Symphony of Spirituals is an American bicentennial commission that hearkens back to Gould’s earlier success with Spirituals from 1941. It is a substantial piece, lasting more than 20 minutes. It does not utilize any actual spirituals, but, in four abstract movements—Hallelujah, Blues, Rag, and Shout—gives Gould’s highly idiosyncratic, kaleidoscopic impression of spirituals, both black and white, employing fugues, toccatas, and dance rhythms. Soundings is in the same serious vein as the Symphony for Spirituals. The most abstract and impressionistic of any of these works (or perhaps expressionist, as Gould calls it), it explores the thematic material of its two movements, “Threnodies” and “Paeans,” in unconventional, arresting ways. Soundings of these depths belie those who would dismiss Gould merely as an entertainer.
RCA deserved a gold star in 1984 for bringing out one of the very best Gould CDs, featuring two magical works, Burchfield Gallery, from 1979, and Apple Waltzes, from 1983, both performed by the American Symphony Orchestra under Gould’s baton. Burchfield Gallery has been described by one critic as a cross between Vivaldi’s Four Seasons and Mussorgsky’s Pictures at an Exhibition (very light on the Mussorgsky, I would say). It is a set of musical impressions of Charles E. Burchfield’s nature paintings, celebrating the seasons. Gould said that his “musical celebration” or “lyrical paean” evokes the “vibrant lights and shadows, constant motion, and dancing rhythms” of Burchfield’s canvases. It also captures the crepuscular murmurings and twitterings of the fantastical birds and creatures Burchfield depicts. The result is sheer delight. Apple Waltzes was written for use in a longer ballet and was Gould’s personal tribute to the late George Balanchine, who was to have choreographed the ballet. The seven short waltzes, in varying tempos, are simply delicious. Unfortunately, RCA has committed the cultural crime of deleting this CD. Might Albany obtain the rights to this recording and reissue it?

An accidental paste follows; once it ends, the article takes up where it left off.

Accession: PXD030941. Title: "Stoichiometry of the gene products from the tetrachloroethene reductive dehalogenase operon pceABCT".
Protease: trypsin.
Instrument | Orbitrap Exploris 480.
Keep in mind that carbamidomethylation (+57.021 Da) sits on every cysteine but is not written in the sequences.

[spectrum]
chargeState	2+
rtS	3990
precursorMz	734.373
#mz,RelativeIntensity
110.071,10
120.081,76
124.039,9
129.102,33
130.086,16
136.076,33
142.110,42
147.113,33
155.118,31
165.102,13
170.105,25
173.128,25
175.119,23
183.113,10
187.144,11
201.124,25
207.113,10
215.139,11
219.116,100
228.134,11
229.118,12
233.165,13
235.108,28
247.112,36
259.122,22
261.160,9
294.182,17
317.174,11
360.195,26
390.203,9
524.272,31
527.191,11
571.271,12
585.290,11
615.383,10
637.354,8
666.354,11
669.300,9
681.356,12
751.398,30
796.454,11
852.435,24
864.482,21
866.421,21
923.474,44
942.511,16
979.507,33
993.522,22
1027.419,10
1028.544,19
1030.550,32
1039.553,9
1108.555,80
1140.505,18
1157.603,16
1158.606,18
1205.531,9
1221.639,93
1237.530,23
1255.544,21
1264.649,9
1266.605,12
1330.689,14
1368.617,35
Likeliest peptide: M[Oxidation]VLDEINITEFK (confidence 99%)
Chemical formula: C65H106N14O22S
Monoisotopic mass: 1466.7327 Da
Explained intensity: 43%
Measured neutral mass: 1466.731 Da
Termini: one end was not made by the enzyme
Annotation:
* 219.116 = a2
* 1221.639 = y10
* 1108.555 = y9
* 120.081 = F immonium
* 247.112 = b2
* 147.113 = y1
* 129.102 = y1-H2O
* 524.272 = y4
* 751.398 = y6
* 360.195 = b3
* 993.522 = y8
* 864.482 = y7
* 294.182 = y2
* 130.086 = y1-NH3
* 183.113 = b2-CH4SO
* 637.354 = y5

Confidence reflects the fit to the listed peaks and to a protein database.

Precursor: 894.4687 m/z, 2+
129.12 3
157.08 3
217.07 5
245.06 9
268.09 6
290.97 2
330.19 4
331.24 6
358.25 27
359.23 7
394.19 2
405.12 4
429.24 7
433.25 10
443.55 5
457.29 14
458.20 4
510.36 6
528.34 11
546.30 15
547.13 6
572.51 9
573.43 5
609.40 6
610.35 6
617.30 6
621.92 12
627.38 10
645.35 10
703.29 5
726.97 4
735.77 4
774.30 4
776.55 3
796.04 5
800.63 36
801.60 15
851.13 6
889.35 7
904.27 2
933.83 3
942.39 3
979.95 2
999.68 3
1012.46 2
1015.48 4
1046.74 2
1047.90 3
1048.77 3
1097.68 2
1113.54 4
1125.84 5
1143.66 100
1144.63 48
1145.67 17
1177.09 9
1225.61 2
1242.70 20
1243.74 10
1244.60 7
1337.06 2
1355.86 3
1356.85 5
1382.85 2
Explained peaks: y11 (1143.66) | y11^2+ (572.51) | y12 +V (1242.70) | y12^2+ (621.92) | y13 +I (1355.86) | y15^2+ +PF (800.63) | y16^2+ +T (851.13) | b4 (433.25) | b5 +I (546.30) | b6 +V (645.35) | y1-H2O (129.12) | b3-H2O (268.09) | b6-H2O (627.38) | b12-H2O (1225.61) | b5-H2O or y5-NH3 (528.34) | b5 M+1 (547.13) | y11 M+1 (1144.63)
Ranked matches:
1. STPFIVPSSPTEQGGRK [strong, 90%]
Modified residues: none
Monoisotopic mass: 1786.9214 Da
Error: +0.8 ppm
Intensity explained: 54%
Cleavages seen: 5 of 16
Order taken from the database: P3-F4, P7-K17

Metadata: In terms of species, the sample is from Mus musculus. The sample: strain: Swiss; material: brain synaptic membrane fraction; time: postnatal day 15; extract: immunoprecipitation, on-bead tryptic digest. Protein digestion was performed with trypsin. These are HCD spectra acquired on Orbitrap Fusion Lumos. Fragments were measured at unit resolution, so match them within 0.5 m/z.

Albany’s album, A Tribute, containing American Ballads, Spirituals for Strings, and American Symphonette No. 2, will rouse the most jaded listener to toe-tapping. I first resisted listening to the settings of such familiar fare as Amber Waves and Were You There?, but became entranced at the brilliance and exuberance of Gould’s treatments, in wonderful performances by the London Philharmonic, conducted by Kenneth Klein.
Albany’s newest release is especially interesting in displaying the other side of Gould in three works without any explicit American references. Gould’s Show Piece for Orchestra (1954) was written to display the orchestra’s instruments for a Columbia Records demonstration disc. It is a highly enjoyable suite of seven short movements that are not in any obvious way demonstrating anything other than the lovely charms of the music; I particularly fell for the gorgeous “Serenade.” The Piano Concerto (1938) shows a tougher “bad boy” side to Gould, with its tone clusters, hard-driving rhythms, and anxious moodiness. But it proves that Gould could take the advanced compositional techniques of his time and turn them to good musical purpose. It is an impressive piece. The first movement contains what sounds like an obvious tribute to Stravinsky. Hilariously, during a rehearsal of the concerto by pianist Randall Hodgkinson, who so capably plays it on this recording, Gould remarked, “That guy Stravinsky’s been stealing from me ever since I was a kid.”